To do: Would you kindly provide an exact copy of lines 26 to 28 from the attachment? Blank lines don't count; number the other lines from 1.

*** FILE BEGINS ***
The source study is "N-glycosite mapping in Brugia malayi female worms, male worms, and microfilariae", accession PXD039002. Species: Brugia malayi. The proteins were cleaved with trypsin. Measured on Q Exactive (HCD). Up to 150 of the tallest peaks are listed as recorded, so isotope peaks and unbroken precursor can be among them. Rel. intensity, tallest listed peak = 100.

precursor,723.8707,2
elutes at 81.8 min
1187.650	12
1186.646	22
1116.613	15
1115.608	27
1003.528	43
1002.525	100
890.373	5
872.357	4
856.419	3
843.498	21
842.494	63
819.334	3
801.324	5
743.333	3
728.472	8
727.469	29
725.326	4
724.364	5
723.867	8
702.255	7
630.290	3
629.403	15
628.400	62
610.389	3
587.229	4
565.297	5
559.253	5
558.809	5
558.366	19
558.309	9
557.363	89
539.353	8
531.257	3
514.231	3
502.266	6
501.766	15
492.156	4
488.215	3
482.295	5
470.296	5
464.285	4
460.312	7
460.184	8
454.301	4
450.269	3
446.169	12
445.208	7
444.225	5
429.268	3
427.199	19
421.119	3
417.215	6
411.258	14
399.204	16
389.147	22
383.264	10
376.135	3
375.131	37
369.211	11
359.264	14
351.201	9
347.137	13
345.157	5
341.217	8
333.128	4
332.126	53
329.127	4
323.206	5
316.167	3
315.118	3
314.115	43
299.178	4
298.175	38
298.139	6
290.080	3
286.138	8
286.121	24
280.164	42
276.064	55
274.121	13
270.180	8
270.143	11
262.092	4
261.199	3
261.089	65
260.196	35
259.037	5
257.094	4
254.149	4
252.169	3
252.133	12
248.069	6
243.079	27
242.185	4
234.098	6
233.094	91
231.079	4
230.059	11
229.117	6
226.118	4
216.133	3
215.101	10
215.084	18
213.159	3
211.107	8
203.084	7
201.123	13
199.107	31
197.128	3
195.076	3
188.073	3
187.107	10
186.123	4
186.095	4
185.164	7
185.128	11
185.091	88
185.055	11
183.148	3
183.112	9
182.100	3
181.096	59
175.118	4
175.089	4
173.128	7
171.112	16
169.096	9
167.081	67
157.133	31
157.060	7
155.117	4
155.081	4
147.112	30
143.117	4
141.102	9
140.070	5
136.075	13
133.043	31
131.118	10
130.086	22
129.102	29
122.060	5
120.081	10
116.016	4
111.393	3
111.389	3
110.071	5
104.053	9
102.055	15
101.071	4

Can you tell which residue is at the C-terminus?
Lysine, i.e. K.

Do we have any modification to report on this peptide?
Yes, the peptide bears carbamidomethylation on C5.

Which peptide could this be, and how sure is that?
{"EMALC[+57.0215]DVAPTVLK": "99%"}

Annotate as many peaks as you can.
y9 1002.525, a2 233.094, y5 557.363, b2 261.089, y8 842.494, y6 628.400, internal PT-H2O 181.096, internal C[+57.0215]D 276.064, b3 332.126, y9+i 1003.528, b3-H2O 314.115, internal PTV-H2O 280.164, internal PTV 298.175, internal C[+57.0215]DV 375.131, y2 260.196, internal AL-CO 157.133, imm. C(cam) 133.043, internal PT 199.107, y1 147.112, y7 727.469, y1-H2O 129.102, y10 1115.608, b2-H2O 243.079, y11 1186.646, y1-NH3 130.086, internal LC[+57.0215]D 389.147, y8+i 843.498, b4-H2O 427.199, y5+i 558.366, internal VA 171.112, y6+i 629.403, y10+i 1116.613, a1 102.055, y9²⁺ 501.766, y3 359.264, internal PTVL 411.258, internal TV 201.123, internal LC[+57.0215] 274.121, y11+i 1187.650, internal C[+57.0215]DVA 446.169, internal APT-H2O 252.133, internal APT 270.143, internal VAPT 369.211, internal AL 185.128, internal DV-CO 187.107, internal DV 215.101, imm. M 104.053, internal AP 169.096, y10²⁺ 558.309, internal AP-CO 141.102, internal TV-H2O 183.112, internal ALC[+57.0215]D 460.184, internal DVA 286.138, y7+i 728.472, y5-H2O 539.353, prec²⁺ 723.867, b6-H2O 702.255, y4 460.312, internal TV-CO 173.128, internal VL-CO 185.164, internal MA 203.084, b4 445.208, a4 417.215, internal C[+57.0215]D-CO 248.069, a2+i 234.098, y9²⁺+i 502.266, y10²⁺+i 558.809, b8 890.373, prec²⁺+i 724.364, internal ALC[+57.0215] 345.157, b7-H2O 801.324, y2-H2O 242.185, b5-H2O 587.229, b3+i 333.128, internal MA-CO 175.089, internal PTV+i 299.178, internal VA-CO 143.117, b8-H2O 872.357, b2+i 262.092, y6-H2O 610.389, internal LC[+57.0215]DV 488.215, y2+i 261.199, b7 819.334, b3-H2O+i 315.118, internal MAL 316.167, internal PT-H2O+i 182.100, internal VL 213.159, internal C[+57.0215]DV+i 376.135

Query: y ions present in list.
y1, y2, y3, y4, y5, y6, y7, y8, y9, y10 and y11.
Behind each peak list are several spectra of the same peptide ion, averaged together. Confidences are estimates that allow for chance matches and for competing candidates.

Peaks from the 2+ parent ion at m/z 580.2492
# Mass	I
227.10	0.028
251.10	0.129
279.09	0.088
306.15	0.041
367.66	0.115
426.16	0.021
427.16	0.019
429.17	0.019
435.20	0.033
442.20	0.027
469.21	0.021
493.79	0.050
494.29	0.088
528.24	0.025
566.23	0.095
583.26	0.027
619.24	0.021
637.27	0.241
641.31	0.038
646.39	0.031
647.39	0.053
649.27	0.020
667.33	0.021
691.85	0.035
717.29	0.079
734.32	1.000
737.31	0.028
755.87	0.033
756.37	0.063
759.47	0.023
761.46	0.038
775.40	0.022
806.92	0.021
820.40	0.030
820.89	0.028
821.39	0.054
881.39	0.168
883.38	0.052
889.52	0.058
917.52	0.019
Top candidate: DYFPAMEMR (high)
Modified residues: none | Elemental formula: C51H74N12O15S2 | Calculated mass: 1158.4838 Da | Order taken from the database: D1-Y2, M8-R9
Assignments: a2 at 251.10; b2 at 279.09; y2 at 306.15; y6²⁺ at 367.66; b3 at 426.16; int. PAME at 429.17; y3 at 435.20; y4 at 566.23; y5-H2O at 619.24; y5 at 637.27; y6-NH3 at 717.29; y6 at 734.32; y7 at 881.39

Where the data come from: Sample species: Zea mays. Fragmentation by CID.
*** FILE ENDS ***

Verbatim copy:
628.400	62
610.389	3
587.229	4